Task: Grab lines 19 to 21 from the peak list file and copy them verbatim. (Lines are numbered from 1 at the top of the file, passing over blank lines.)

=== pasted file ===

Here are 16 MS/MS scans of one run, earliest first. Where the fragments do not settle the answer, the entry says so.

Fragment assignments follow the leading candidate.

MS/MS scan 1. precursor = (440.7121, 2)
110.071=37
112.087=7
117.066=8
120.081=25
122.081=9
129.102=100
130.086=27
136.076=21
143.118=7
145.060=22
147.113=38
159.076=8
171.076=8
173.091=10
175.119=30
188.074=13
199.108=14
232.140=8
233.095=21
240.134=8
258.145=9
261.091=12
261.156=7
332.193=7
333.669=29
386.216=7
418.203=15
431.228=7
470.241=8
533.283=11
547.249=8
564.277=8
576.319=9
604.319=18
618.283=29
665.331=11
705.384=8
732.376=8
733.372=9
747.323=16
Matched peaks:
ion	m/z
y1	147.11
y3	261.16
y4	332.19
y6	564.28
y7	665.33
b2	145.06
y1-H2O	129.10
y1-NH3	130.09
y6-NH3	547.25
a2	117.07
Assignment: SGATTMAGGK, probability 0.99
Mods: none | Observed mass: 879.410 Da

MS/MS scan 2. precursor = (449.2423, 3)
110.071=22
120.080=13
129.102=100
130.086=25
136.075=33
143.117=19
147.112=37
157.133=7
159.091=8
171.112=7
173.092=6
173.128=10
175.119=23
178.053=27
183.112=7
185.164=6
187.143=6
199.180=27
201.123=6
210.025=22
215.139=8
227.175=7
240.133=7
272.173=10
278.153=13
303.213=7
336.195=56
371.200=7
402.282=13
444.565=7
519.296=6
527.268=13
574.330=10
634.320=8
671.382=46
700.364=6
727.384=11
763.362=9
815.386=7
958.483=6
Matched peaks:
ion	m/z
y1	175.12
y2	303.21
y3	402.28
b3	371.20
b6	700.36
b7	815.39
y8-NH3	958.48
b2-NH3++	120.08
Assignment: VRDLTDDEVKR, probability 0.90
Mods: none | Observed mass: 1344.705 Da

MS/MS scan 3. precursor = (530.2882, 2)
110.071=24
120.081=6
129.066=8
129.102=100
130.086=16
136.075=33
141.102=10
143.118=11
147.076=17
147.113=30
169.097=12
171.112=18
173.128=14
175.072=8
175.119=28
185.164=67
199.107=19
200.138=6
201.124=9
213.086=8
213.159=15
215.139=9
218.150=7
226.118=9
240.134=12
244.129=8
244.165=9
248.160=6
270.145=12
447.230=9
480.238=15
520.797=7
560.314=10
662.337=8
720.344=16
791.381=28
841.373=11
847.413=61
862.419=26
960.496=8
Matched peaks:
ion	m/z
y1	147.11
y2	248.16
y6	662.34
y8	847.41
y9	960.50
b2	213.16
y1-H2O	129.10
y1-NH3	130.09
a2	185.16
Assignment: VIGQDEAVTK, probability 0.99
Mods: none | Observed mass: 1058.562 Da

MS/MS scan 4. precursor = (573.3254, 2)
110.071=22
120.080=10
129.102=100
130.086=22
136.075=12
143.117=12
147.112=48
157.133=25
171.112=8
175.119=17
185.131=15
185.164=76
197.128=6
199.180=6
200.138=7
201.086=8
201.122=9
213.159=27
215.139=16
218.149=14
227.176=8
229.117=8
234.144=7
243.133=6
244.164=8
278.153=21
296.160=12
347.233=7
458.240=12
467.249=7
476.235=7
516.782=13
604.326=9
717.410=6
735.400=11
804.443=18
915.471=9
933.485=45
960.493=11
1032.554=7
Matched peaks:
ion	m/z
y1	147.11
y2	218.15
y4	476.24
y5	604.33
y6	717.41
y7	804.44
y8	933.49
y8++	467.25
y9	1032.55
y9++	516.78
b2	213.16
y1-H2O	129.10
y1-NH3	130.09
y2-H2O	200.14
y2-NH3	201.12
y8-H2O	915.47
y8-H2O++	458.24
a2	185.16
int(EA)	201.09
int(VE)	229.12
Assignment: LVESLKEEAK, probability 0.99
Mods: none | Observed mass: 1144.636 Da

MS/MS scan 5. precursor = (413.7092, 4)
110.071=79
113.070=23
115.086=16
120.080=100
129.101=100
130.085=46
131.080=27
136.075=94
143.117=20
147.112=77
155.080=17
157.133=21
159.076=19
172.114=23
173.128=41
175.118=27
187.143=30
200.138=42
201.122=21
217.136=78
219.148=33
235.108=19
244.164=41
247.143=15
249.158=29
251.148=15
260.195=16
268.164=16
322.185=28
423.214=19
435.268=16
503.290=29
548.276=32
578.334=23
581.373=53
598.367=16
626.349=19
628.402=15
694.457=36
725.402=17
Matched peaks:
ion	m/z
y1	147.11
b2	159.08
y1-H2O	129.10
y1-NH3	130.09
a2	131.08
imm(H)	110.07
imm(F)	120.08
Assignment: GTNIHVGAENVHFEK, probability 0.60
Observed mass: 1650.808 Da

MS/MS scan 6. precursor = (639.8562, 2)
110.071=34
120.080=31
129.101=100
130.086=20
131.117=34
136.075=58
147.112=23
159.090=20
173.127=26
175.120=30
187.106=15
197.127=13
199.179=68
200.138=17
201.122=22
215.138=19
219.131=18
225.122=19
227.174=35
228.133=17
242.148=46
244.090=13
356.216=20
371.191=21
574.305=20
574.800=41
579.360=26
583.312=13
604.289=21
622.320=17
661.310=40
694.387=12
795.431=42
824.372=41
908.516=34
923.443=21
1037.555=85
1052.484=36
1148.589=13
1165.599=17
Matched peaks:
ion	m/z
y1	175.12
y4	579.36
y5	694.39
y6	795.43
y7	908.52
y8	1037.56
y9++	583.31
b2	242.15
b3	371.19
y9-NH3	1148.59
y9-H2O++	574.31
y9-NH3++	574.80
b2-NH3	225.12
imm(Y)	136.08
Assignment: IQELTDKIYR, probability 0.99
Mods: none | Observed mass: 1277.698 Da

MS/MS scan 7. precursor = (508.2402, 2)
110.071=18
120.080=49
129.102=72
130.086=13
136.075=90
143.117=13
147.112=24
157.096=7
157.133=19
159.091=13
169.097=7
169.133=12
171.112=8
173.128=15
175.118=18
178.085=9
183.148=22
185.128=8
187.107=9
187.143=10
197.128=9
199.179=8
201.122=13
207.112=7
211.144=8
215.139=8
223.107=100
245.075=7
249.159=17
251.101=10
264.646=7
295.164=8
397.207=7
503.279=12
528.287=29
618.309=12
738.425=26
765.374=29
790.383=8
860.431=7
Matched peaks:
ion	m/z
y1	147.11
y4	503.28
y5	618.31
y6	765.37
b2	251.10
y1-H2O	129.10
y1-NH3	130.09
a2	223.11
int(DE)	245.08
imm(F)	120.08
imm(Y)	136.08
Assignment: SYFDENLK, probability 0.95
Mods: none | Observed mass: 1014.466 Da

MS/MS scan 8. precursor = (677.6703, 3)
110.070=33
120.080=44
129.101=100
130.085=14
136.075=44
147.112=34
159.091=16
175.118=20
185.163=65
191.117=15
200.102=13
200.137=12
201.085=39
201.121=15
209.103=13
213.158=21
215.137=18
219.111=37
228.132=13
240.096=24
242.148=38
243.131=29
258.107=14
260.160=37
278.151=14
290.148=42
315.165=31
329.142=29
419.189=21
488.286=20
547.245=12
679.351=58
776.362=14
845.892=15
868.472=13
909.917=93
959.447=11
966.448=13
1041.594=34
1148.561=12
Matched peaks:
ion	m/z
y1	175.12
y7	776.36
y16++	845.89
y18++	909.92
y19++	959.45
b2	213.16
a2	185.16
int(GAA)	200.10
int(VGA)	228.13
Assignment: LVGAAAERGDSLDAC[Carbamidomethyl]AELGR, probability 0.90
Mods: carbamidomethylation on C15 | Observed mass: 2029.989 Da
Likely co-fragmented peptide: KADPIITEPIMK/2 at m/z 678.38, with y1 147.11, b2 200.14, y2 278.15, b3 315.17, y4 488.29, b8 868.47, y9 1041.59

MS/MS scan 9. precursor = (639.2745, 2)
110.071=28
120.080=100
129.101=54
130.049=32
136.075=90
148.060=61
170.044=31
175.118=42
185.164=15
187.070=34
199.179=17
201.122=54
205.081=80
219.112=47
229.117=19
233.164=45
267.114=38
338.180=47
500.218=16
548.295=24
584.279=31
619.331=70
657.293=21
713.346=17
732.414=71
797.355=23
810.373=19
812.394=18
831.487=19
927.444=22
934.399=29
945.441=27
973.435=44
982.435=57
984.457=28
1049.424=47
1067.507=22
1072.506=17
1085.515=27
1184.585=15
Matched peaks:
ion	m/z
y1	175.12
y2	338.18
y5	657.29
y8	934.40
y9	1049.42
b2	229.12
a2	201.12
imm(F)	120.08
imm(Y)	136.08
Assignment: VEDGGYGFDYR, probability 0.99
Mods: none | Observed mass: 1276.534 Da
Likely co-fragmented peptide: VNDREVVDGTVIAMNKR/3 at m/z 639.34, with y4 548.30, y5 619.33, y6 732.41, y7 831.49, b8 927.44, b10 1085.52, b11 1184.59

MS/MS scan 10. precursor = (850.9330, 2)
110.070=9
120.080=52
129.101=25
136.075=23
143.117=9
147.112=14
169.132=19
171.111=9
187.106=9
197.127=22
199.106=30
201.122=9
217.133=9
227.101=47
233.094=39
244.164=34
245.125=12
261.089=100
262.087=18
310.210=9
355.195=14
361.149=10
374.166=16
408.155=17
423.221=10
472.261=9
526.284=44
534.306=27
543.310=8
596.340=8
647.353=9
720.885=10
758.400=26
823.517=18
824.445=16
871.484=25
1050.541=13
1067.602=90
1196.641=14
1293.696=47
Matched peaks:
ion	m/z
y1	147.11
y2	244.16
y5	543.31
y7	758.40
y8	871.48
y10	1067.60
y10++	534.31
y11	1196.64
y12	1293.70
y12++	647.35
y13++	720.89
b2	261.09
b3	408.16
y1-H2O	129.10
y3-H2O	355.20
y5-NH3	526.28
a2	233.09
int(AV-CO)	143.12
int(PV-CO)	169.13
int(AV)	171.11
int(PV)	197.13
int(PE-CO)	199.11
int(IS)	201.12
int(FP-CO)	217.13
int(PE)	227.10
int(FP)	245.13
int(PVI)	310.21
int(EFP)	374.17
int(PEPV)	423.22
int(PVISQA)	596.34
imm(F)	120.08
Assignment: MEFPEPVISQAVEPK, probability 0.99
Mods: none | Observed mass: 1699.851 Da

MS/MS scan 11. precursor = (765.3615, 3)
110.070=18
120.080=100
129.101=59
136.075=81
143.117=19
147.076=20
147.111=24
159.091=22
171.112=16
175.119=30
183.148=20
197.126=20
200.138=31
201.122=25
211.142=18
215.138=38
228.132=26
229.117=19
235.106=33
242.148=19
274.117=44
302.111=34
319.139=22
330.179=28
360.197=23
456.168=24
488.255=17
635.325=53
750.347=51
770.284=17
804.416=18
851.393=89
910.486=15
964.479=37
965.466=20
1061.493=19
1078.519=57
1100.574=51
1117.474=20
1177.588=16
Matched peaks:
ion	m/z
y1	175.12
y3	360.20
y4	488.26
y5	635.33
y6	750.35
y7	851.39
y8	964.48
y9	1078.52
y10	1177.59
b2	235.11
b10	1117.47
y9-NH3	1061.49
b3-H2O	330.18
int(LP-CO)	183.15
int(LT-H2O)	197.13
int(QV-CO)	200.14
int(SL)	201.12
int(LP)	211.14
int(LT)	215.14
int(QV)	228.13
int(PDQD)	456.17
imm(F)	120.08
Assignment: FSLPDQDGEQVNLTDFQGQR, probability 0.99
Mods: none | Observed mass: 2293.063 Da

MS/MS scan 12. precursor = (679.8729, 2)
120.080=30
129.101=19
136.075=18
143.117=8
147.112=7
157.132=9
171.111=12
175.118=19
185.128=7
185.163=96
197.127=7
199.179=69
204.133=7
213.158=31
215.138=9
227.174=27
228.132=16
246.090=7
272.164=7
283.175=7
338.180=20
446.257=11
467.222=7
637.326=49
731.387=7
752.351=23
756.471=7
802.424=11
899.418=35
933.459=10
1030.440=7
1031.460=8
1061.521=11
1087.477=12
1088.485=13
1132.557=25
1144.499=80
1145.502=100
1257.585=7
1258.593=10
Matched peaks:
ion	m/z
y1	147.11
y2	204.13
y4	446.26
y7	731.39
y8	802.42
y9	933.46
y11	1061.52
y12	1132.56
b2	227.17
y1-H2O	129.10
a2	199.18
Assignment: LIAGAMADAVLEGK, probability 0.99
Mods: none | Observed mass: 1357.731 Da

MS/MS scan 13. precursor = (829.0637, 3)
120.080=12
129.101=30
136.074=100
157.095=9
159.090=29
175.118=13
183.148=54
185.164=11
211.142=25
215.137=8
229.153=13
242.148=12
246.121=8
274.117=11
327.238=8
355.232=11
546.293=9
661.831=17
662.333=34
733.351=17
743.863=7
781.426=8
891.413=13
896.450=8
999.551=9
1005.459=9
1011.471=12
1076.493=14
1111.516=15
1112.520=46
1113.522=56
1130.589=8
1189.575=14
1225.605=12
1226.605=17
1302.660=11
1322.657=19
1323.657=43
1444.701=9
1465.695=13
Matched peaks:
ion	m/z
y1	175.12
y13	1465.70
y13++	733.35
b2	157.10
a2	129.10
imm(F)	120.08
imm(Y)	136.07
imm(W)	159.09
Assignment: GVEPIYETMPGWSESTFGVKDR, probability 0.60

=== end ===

188.074=13
199.108=14
232.140=8